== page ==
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LETTER TO EDITOR
Year : 2004  |  Volume : 50  |  Issue : 1  |  Page : 80-81

Persistent hypotension and splenic rupture in a patient with Plasmodium vivax and falciparum co-infection


1 Departments of Medicine, Christian Medical College, Vellore, Tamilnadu - 632004, India
2 Departments of Surgery, Christian Medical College, Vellore, Tamilnadu - 632004, India

Correspondence Address:
B V John
Departments of Medicine, Christian Medical College, Vellore, Tamilnadu - 632004
India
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Source of Support: None, Conflict of Interest: None


PMID: 15048011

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How to cite this article:
John B V, Ganesh A, Aggarwal S, Clement E. Persistent hypotension and splenic rupture in a patient with Plasmodium vivax and falciparum co-infection. J Postgrad Med 2004;50:80-1

How to cite this URL:
John B V, Ganesh A, Aggarwal S, Clement E. Persistent hypotension and splenic rupture in a patient with Plasmodium vivax and falciparum co-infection. J Postgrad Med [serial online] 2004 [cited 2019 Jul 22];50:80-1. Available from: http://www.jpgmonline.com/text.asp?2004/50/1/80/6665


Sir,

A 28-year-old man was admitted with fever, abdominal pain, vomiting and loose stools of three days′ duration. He was from a region non-endemic for malaria. There was no history either of previous episodes of malarial infection or of travel to an endemic area. On examination, the pulse rate was 106/min and blood pressure was 100/70 mm of Hg. He was febrile (temperature 400C), and was pale and icteric. His abdominal examination revealed a soft abdomen, with hepatosplenomegaly and mild left hypochondrial tenderness.



Investigations revealed haemoglobin of 5.7 gm/dl, total leucocyte count of 4.9x109/L and a platelet count of 23x109/L. Thin blood smear revealed Plasmodium vivax rings, schizonts and gametocytes. Gametocyte and ring stages of Plasmodium falciparum were also seen. The parasitic index for Plasmodium falciparum and vivax (combined parasitaemia) was 4%. Total bilirubin was 5.1 mg/dl and direct bilirubin was 0.5 mg/dl. The aspartate aminotransferase, alanine aminotransferase and alkaline phosphatase were 130, 31 and 43 IU/L respectively. The serum creatinine was 1.2 mg/dl. He was started on intravenous infusion of quinine at a dose of 10 mg/kg/dose, every eight hours and transfused one unit of blood. Since the post- transfusion haemoglobin was only 6.1 gm/dl, a further unit was transfused, following which the haemoglobin increased to 7.1gm/dl.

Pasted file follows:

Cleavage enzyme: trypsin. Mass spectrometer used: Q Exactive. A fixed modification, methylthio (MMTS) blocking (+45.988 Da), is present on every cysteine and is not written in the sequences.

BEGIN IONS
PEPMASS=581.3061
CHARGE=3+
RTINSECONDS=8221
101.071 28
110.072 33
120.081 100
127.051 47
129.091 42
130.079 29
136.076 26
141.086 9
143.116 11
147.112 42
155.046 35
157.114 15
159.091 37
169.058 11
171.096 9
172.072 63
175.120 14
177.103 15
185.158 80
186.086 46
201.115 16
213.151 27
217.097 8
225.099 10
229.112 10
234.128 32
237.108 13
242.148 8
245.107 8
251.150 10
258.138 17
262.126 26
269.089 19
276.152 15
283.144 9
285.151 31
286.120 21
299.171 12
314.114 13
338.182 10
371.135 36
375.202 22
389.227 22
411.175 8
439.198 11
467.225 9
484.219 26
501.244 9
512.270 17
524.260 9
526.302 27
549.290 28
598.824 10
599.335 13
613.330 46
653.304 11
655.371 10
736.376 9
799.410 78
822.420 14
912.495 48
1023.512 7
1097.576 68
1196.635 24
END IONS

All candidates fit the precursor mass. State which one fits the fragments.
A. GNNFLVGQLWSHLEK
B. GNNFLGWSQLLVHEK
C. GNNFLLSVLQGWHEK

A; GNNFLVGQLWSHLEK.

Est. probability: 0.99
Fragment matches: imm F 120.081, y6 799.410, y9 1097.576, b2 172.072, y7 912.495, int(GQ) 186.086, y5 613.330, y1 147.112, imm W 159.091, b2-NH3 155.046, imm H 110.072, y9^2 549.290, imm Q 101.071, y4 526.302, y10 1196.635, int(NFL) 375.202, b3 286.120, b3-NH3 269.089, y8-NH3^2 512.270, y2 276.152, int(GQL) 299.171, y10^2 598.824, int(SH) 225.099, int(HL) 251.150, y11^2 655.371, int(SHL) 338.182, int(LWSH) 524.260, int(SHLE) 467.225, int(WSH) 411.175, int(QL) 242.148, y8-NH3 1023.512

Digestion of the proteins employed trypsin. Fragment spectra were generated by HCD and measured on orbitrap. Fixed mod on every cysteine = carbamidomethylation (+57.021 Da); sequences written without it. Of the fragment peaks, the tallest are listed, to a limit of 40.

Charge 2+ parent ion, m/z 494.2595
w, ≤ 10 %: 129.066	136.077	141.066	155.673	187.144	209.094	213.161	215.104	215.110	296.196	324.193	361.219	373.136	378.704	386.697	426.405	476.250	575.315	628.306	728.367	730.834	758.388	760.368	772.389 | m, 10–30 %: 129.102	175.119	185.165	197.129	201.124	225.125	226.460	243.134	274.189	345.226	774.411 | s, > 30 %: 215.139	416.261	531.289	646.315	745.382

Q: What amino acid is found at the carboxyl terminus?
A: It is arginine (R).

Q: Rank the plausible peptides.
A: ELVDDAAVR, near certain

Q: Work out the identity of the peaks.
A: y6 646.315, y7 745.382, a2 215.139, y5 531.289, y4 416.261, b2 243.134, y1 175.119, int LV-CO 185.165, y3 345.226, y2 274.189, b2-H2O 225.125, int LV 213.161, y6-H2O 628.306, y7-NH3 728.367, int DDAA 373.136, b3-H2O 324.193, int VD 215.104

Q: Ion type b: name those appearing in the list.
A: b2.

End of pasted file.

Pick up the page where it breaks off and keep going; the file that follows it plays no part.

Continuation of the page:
He continued to have abdominal pain, vomiting and loose stools. In spite of transfusing six litres of intravenous fluids and two units of blood, the systolic blood pressure continued to be between 90 and 100 mm of Hg. An ultrasound examination of the abdomen revealed moderate splenomegaly (17 cm) with a large perisplenic haematoma, and moderate intraperitoneal haemorrhage. Computerised tomography revealed a mixed density lesion in the perisplenic region with left-sided pleural effusion, confirming the diagnosis of splenic rupture.



He underwent an emergency laparotomy, which revealed hemoperitoneum with over one litre of blood in the peritoneal cavity and friable spleen with capsular tear. Splenectomy was performed. Pathological examination revealed a laceration on the antero-superior surface. The post- operative period was uneventful and he was discharged after 7 days. The repeat thin blood smear done after one week of therapy revealed occassional rings and gametocytes of both Plasmodium vivax and falciparum, however, the parasitic index of plasmodium falciparum and vivax had decreased to 0.1%. He was discharged on oral quinine and primaquine.